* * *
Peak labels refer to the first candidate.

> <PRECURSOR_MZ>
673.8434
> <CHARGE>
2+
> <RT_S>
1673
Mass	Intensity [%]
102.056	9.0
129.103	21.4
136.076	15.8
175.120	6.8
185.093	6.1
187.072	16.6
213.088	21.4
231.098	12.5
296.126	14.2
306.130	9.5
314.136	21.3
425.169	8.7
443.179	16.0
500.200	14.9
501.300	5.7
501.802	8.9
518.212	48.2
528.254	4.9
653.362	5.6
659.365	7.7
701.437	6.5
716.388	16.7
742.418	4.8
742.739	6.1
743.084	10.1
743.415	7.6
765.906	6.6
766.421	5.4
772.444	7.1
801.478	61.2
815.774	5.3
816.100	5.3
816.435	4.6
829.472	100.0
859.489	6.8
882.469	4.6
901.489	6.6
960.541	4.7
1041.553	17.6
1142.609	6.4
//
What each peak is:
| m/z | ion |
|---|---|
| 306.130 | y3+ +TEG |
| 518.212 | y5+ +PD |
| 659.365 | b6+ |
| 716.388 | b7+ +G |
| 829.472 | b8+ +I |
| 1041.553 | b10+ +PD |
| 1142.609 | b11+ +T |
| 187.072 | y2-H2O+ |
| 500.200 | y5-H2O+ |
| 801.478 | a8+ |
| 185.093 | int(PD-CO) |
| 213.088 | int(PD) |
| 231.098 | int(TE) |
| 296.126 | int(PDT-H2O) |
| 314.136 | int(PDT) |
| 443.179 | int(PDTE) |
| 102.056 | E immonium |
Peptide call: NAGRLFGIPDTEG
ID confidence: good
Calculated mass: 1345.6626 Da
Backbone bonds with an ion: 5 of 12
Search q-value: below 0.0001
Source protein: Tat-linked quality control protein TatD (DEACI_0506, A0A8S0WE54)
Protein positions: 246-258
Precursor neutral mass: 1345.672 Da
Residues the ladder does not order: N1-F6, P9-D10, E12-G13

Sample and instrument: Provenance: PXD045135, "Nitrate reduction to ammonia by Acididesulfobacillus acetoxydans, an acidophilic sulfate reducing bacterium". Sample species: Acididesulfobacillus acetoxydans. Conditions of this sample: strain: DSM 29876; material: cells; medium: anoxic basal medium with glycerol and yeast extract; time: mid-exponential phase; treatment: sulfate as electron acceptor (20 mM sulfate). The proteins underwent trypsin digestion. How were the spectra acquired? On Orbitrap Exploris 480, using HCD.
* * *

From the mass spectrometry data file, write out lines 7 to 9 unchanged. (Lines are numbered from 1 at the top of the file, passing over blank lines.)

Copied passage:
1673
Mass	Intensity [%]
102.056	9.0